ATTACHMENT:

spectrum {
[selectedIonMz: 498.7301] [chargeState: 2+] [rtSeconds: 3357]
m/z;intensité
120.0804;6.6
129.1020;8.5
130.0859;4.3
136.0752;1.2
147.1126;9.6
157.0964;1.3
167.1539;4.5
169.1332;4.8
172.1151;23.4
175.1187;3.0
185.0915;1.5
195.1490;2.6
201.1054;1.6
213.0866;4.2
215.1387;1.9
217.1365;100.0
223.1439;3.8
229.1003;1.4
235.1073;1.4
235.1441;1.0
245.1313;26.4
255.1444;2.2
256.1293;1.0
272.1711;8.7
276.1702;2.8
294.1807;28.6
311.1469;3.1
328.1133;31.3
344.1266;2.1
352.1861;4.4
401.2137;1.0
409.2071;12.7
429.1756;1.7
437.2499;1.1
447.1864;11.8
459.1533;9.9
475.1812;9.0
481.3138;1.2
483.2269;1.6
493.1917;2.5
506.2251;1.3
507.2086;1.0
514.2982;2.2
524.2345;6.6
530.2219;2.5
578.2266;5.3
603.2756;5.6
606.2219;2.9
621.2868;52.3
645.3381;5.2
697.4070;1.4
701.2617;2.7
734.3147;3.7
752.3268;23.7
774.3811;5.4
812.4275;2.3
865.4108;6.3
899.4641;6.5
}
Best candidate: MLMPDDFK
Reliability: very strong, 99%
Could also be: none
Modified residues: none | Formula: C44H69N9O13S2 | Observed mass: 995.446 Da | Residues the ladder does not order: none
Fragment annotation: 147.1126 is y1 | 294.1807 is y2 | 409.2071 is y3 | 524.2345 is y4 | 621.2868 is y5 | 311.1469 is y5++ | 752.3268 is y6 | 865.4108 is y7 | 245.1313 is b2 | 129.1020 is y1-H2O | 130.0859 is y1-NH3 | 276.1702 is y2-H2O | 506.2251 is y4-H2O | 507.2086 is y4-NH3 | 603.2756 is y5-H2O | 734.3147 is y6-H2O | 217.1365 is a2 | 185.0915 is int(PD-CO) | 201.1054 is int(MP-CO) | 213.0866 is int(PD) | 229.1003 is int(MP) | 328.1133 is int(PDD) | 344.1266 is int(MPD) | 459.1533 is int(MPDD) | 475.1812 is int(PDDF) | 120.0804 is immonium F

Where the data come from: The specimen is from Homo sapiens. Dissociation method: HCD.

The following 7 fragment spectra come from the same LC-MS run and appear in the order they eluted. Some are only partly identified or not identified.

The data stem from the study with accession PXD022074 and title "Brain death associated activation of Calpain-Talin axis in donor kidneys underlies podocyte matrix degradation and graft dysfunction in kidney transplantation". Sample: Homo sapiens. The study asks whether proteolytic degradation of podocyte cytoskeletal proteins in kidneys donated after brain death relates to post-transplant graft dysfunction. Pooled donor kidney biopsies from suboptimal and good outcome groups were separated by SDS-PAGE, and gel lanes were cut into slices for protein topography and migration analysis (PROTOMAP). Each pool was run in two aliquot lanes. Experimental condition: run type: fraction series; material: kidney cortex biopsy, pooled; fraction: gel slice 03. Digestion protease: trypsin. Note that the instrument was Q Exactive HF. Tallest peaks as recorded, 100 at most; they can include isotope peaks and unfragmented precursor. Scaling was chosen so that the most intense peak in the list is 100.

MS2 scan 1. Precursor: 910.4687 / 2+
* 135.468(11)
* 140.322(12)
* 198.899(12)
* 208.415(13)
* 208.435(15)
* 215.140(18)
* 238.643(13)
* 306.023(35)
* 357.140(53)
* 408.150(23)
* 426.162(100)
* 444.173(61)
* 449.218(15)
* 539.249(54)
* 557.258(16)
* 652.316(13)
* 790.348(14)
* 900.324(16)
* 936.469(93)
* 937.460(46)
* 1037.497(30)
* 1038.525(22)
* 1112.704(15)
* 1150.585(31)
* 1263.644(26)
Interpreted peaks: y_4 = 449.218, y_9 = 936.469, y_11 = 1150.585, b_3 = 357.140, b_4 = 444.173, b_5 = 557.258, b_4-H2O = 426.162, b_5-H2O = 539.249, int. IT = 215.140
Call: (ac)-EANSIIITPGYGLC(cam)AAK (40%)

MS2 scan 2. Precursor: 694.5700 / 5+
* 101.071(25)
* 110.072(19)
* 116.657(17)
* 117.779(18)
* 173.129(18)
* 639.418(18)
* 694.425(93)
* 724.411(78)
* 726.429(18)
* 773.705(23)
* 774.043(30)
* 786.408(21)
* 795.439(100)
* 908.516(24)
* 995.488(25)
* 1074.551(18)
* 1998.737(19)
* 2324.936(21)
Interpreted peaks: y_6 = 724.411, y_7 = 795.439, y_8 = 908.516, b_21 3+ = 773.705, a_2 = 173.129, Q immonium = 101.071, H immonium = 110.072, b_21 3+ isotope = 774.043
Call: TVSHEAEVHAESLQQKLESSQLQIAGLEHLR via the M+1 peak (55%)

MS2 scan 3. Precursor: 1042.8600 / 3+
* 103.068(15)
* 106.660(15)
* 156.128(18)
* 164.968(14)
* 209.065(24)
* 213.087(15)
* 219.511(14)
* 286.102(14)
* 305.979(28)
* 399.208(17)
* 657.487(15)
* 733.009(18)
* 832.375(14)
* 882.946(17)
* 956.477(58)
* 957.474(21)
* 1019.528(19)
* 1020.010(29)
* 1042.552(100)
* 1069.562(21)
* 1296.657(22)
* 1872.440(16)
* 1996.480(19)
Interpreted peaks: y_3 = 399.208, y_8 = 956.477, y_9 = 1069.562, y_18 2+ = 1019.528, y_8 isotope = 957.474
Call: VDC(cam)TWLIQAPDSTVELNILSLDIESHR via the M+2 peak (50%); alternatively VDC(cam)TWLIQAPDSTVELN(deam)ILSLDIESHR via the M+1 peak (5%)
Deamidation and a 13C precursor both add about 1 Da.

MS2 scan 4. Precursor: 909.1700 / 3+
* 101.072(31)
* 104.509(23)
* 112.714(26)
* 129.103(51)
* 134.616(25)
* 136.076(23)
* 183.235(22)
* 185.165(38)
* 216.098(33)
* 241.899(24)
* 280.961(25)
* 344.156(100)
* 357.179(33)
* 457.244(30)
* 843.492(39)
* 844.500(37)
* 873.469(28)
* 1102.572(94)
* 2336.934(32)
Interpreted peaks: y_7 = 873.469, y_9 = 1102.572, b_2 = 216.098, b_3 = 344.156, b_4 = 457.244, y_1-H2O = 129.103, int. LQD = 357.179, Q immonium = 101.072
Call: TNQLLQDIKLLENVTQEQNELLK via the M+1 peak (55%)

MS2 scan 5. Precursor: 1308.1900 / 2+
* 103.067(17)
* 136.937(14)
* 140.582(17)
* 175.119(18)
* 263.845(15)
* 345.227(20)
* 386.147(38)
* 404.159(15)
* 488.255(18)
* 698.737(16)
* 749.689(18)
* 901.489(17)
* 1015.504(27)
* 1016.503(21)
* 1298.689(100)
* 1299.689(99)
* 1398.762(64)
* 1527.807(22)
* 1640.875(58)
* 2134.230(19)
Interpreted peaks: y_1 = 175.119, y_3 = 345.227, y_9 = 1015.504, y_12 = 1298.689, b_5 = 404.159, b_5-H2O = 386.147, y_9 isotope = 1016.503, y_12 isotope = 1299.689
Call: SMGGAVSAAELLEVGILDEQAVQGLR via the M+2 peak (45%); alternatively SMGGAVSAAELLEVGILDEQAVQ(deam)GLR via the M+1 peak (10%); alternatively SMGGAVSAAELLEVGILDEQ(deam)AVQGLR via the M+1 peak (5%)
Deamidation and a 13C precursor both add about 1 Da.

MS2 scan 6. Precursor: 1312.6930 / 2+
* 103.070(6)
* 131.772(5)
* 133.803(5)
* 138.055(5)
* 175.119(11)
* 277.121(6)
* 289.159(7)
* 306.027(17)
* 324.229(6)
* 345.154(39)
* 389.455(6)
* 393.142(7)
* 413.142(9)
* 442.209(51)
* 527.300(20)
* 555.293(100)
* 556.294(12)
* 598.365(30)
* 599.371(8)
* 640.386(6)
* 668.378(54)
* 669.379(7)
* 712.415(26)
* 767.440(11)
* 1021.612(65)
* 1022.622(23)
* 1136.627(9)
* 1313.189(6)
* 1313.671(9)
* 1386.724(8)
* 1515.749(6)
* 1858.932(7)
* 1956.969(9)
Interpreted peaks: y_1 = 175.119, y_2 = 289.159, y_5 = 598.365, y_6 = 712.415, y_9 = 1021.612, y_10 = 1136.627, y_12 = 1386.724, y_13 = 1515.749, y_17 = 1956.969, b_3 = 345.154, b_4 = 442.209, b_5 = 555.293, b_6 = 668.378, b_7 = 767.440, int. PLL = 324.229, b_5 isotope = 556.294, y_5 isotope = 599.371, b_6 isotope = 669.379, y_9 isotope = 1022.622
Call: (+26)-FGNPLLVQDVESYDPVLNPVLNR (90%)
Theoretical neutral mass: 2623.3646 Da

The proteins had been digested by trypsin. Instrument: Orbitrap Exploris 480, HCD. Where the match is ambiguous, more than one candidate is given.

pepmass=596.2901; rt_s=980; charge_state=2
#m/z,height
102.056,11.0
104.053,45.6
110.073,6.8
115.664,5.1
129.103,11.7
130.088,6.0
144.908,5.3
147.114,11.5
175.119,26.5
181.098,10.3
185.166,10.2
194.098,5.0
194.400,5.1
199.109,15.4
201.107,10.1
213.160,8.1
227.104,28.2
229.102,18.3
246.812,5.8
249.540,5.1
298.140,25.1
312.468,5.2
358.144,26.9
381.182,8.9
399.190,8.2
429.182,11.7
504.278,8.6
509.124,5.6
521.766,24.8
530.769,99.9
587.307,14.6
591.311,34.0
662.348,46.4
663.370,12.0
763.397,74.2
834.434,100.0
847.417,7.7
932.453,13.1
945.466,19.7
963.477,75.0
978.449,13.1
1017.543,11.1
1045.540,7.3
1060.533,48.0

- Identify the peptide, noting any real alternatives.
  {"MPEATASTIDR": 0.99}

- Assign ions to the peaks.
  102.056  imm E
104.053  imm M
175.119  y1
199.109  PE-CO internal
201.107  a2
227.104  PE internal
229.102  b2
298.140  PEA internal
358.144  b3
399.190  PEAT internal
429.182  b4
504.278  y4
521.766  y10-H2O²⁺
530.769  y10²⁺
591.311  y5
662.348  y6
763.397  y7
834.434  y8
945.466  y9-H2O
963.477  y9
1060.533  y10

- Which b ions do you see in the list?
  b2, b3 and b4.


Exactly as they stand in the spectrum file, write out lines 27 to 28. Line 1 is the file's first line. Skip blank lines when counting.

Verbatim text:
272.1711;8.7
276.1702;2.8